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Friday, July 12, 2013

A large group of native frogs living in a Surfers Paradise pond have found a new home at Currumbin Wildlife Sanctuary, thanks to a partnership with Gold Coast light rail.

A Tusked Frog’s call pricked the ear of the Gold Coast light rail’s Environment and Sustainability Manager who recognised the unusual noise.

Project Director for McConnell Dowell Simon Bradbury said during a three-day search for the Tusked Frogs – which are protected and listed as vulnerable – the environment team hoped to find at least six amphibians to relocate but instead found 75.

The find included larger males with tusks on their lower jaw, females and juveniles.

GoldLinQ’s construction and design partners McConnell Dowell and Bombardier have partnered with the Sanctuary to support the frogs for the next three years.

“To keep the frogs safe, we thoroughly planned their relocation from the Golden Gate building’s pond and have partnered with the Sanctuary to support the frogs for the next three years,” Mr Bradbury said.

“This number of frogs is very unusual in this restricted space and we have surprised everyone with the find.”

Bombardier’s Rail Project Delivery Director Ian Corfield said the project team was pleased to be able to help the frog family while delivering light rail for the Gold Coast.

“We suspect they were originally brought into the site with landscaping materials,” Mr Corfield said.

“With trams operating next year, it is a good opportunity to relocate the frogs from this man-made pond to a nicer environment away from highways and vehicles.”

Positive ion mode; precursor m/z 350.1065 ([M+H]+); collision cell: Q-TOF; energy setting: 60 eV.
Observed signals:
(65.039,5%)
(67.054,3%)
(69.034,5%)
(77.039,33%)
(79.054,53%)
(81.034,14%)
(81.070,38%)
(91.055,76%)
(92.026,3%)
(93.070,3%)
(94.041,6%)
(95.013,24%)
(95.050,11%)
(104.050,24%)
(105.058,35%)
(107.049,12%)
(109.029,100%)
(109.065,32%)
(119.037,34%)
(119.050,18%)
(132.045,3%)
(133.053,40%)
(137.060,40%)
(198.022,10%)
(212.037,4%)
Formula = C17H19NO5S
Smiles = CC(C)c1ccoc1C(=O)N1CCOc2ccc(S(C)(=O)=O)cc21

Griffith University’s Professor Jean-Marc Hero said Tusked Frogs were associated with quiet sections of rocky streams and rocky streamside ponds in the Gold Coast hinterland, commonly found in Numinbah Valley along the Nerang River, Currumbin and Tallebudgera creeks.

“Historically this species was widely distributed however in the last 20 years it has disappeared from the upland areas and west of the dividing range and is unusual for it to be found in Surfers Paradise,” he said.

Currumbin Wildlife Sanctuary spokesman Matt Hingley said: “It’s commendable that the relevant parties involved with the discovery of the Tusk Frog in Surfers Paradise have committed to extensive efforts regarding the location and collection of each and every frog. “

“By carefully securing each individual and transferring them to Currumbin Wildlife Sanctuary for quarantine care and disease treatment it demonstrates a responsible and nurturing attitude regarding the future of our vulnerable species,” he said.

Tusked Frog facts:

The Tusked Frog is generally brown and often with low ridges, warts and irregular darker markings. Easily mistaken from the top as a toad, but flip the frog over and you will see a distinctive black and white pattern on its belly. The bright red markings around its groin are also distinctive of this frog.

However it is the small tusk-like protrusions on the bottom of the jaw of the frog that gives it its name. These tusks are in fact modified teeth and are used by the males to fight and bite each other around the head. This too explains why the males have much larger (and disproportionate) heads than the females